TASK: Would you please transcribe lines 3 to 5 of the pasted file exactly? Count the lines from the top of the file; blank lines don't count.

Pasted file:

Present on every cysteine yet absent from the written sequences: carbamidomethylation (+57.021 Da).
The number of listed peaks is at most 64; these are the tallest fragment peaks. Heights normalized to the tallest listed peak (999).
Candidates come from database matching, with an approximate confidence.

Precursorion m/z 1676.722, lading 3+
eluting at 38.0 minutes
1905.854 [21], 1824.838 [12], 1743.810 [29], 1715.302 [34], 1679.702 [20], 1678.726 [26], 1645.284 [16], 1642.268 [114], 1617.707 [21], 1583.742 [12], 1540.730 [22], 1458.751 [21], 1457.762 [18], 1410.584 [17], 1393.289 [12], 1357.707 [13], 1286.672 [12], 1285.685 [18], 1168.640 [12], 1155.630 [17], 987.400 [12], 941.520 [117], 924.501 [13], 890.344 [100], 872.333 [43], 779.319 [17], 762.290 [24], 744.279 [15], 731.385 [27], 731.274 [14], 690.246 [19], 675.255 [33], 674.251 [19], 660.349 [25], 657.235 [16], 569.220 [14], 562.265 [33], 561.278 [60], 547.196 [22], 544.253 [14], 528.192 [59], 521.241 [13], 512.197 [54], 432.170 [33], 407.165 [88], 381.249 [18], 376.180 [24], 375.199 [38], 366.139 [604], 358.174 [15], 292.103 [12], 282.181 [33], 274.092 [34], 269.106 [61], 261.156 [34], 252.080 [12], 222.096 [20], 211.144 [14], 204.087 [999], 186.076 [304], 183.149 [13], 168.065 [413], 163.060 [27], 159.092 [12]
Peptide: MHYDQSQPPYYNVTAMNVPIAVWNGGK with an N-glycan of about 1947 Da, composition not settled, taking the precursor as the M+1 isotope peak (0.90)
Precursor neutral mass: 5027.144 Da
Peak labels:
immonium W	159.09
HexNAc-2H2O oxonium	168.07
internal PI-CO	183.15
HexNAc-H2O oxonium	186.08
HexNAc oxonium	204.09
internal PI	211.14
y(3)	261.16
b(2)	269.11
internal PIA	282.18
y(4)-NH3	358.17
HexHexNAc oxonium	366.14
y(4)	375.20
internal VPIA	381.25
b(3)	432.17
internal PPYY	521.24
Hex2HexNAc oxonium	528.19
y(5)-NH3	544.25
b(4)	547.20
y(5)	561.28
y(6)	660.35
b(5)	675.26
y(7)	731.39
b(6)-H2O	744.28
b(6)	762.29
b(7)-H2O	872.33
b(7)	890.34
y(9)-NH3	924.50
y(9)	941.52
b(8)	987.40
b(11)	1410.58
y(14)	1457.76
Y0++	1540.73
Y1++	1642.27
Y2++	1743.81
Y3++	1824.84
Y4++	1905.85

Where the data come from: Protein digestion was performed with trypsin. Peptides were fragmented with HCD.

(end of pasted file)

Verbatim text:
Candidates come from database matching, with an approximate confidence.

Precursorion m/z 1676.722, lading 3+
eluting at 38.0 minutes